2. Leaflet -- BSD-licensed lightweight Javascript library for interactive maps, using the Open Street Map.
    3. Too Many Public Works Built on Rosy Scenarios (Bloomberg) -- a feedback loop with real data being built to improve accuracy estimating infrastructure project costs. He would like to see better incentives -- punishment for errors, rewards for accuracy -- combined with a requirement that forecasts not only consider the expected characteristics of the specific project but, once that calculation is made, adjust the estimate based on an “outside view,” reflecting the cost overruns of similar projects. That way, the “unexpected” problems that happen over and over again would be taken into consideration. Such scrutiny would, of course, make some projects look much less appealing -- which is exactly what has happened in the U.K., where “reference-class forecasting” is now required. “The government stopped a number of projects dead in their tracks when they saw the forecasts,” Flyvbjerg says. “This had never happened before.”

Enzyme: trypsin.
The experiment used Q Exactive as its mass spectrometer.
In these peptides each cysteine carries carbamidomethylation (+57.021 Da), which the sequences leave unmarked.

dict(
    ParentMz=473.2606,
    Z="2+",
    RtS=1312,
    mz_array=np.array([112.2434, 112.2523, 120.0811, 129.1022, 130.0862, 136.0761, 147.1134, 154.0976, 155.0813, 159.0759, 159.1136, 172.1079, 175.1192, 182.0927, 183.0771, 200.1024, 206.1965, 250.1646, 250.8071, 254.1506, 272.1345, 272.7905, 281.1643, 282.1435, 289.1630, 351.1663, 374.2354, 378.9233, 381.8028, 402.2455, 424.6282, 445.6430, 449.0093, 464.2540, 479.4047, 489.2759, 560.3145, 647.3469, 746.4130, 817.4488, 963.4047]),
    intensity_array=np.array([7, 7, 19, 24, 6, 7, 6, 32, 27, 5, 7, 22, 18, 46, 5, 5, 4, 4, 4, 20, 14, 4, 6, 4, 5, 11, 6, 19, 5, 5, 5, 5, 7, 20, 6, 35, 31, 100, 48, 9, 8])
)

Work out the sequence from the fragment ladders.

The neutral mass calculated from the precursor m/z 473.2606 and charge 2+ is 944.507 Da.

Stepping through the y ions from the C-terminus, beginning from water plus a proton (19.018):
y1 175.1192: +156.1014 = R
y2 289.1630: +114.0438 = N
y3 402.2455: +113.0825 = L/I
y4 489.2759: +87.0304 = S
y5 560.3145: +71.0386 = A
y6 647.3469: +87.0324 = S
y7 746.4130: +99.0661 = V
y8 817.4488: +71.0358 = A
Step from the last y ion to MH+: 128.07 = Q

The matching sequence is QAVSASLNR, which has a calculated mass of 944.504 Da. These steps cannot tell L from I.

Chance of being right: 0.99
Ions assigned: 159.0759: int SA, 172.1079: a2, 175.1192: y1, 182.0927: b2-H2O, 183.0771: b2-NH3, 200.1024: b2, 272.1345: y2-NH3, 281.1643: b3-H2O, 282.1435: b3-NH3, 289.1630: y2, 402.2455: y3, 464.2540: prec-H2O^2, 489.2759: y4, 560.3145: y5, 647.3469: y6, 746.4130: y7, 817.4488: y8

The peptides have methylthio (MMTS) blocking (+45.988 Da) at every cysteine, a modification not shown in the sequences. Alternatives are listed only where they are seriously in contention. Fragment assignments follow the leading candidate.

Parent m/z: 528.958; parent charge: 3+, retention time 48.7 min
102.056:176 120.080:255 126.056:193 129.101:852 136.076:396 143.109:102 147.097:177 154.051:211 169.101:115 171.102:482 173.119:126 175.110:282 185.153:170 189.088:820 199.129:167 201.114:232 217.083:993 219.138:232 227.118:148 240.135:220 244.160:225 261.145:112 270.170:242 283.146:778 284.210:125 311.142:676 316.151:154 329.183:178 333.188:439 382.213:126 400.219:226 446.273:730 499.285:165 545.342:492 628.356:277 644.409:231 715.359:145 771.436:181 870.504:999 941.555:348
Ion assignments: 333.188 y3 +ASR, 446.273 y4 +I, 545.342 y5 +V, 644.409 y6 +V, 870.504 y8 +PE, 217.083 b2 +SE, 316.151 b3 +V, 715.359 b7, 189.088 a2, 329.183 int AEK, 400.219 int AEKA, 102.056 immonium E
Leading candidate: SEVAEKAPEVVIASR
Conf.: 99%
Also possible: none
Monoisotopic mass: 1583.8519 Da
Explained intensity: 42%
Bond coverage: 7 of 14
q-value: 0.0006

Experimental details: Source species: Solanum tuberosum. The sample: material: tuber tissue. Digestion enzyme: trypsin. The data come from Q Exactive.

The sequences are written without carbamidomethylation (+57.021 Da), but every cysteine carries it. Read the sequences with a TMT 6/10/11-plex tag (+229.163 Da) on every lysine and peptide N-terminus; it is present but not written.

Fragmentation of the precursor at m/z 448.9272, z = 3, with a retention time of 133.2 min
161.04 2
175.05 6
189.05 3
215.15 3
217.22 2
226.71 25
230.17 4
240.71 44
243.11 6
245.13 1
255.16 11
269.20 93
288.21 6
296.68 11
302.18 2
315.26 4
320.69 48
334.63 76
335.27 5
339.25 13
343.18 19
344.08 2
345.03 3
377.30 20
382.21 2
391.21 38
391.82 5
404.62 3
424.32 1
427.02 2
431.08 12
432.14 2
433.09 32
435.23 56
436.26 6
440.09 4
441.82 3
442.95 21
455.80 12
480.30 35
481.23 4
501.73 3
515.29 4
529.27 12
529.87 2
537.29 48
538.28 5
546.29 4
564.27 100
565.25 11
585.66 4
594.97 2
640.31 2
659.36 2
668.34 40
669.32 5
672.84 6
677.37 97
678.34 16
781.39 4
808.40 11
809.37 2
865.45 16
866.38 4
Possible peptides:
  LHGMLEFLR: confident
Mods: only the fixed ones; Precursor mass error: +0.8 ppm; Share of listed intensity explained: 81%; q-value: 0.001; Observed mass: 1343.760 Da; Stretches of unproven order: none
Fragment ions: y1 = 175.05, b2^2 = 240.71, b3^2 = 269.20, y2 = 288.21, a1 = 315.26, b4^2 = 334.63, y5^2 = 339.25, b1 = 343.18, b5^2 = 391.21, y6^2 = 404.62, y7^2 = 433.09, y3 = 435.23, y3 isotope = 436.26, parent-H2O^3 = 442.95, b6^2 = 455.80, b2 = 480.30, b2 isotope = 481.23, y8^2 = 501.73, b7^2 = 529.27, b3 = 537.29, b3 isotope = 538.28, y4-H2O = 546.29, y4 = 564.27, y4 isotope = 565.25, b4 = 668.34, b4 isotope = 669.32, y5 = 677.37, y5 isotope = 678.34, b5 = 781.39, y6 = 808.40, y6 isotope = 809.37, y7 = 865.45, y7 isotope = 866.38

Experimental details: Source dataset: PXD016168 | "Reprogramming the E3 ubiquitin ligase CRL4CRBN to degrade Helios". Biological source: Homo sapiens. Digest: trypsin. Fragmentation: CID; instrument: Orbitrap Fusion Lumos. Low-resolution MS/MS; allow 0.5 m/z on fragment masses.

4. Neurovigil Gets Cash Injection To Read Your Mind (FastCompany) -- "an anonymous American industrialist and technology visionary" put tens of millions into this company, which has hardware to gather mineable data. iBrain promises to open a huge pipeline of data with its powerful but simple brain-reading tech, which is gaining traction thanks to technological advances. But the other half of the potentailly lucrative equation is the ability to analyze the trove of data coming from iBrain. And that's where NeuroVigil's SPEARS algorithm enters the picture. Not only is the company simplifying collection of brain data with a device that can be relatively comfortably worn during all sorts of tasks--sleeping, driving, watching advertising--but the combination of iBrain and SPEARS multiplies the efficiency of data analysis. (via Vaughan Bell)